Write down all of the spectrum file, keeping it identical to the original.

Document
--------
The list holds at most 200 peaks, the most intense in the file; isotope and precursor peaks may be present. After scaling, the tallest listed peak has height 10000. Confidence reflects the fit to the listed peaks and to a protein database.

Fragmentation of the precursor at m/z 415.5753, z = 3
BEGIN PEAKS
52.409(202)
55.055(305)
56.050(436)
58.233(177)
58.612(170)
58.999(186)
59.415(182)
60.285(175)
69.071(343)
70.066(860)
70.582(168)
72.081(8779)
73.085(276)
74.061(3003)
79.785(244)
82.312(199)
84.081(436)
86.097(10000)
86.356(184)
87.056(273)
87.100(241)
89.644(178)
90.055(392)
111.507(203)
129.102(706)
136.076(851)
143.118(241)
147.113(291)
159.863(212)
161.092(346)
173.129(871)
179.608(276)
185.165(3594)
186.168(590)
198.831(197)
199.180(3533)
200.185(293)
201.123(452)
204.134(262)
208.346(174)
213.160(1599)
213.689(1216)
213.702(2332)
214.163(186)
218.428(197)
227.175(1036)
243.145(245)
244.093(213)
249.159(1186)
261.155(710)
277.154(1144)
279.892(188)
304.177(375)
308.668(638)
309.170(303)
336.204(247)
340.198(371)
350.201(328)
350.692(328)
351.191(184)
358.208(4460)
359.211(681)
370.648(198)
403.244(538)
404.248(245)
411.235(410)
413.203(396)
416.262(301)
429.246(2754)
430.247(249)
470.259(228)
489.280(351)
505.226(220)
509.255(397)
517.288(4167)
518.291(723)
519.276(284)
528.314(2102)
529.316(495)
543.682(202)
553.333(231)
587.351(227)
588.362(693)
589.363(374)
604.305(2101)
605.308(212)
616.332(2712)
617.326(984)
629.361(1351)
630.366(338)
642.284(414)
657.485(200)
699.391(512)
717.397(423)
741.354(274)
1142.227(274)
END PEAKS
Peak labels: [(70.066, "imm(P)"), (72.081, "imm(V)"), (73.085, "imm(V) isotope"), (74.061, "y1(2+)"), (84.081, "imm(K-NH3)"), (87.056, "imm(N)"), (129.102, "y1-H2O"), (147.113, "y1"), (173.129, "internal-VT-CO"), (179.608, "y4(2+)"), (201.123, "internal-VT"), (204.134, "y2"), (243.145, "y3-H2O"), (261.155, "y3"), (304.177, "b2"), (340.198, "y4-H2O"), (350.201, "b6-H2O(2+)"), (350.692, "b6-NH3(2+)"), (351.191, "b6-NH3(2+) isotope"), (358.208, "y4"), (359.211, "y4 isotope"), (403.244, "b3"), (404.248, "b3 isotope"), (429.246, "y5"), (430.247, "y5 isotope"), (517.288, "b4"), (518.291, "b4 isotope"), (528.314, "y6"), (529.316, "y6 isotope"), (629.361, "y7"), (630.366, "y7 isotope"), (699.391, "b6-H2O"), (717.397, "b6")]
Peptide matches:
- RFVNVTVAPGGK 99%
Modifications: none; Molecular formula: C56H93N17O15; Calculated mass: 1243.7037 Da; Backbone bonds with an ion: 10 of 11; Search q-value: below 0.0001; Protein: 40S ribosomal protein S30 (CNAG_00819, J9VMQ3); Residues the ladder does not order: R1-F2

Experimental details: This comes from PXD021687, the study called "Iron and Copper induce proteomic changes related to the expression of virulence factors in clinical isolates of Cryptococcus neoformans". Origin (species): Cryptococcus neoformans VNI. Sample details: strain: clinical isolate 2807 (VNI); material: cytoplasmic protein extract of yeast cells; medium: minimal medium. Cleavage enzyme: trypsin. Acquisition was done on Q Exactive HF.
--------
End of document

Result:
The list holds at most 200 peaks, the most intense in the file; isotope and precursor peaks may be present. After scaling, the tallest listed peak has height 10000. Confidence reflects the fit to the listed peaks and to a protein database.

Fragmentation of the precursor at m/z 415.5753, z = 3
BEGIN PEAKS
52.409(202)
55.055(305)
56.050(436)
58.233(177)
58.612(170)
58.999(186)
59.415(182)
60.285(175)
69.071(343)
70.066(860)
70.582(168)
72.081(8779)
73.085(276)
74.061(3003)
79.785(244)
82.312(199)
84.081(436)
86.097(10000)
86.356(184)
87.056(273)
87.100(241)
89.644(178)
90.055(392)
111.507(203)
129.102(706)
136.076(851)
143.118(241)
147.113(291)
159.863(212)
161.092(346)
173.129(871)
179.608(276)
185.165(3594)
186.168(590)
198.831(197)
199.180(3533)
200.185(293)
201.123(452)
204.134(262)
208.346(174)
213.160(1599)
213.689(1216)
213.702(2332)
214.163(186)
218.428(197)
227.175(1036)
243.145(245)
244.093(213)
249.159(1186)
261.155(710)
277.154(1144)
279.892(188)
304.177(375)
308.668(638)
309.170(303)
336.204(247)
340.198(371)
350.201(328)
350.692(328)
351.191(184)
358.208(4460)
359.211(681)
370.648(198)
403.244(538)
404.248(245)
411.235(410)
413.203(396)
416.262(301)
429.246(2754)
430.247(249)
470.259(228)
489.280(351)
505.226(220)
509.255(397)
517.288(4167)
518.291(723)
519.276(284)
528.314(2102)
529.316(495)
543.682(202)
553.333(231)
587.351(227)
588.362(693)
589.363(374)
604.305(2101)
605.308(212)
616.332(2712)
617.326(984)
629.361(1351)
630.366(338)
642.284(414)
657.485(200)
699.391(512)
717.397(423)
741.354(274)
1142.227(274)
END PEAKS
Peak labels: [(70.066, "imm(P)"), (72.081, "imm(V)"), (73.085, "imm(V) isotope"), (74.061, "y1(2+)"), (84.081, "imm(K-NH3)"), (87.056, "imm(N)"), (129.102, "y1-H2O"), (147.113, "y1"), (173.129, "internal-VT-CO"), (179.608, "y4(2+)"), (201.123, "internal-VT"), (204.134, "y2"), (243.145, "y3-H2O"), (261.155, "y3"), (304.177, "b2"), (340.198, "y4-H2O"), (350.201, "b6-H2O(2+)"), (350.692, "b6-NH3(2+)"), (351.191, "b6-NH3(2+) isotope"), (358.208, "y4"), (359.211, "y4 isotope"), (403.244, "b3"), (404.248, "b3 isotope"), (429.246, "y5"), (430.247, "y5 isotope"), (517.288, "b4"), (518.291, "b4 isotope"), (528.314, "y6"), (529.316, "y6 isotope"), (629.361, "y7"), (630.366, "y7 isotope"), (699.391, "b6-H2O"), (717.397, "b6")]
Peptide matches:
- RFVNVTVAPGGK 99%
Modifications: none; Molecular formula: C56H93N17O15; Calculated mass: 1243.7037 Da; Backbone bonds with an ion: 10 of 11; Search q-value: below 0.0001; Protein: 40S ribosomal protein S30 (CNAG_00819, J9VMQ3); Residues the ladder does not order: R1-F2

Experimental details: This comes from PXD021687, the study called "Iron and Copper induce proteomic changes related to the expression of virulence factors in clinical isolates of Cryptococcus neoformans". Origin (species): Cryptococcus neoformans VNI. Sample details: strain: clinical isolate 2807 (VNI); material: cytoplasmic protein extract of yeast cells; medium: minimal medium. Cleavage enzyme: trypsin. Acquisition was done on Q Exactive HF.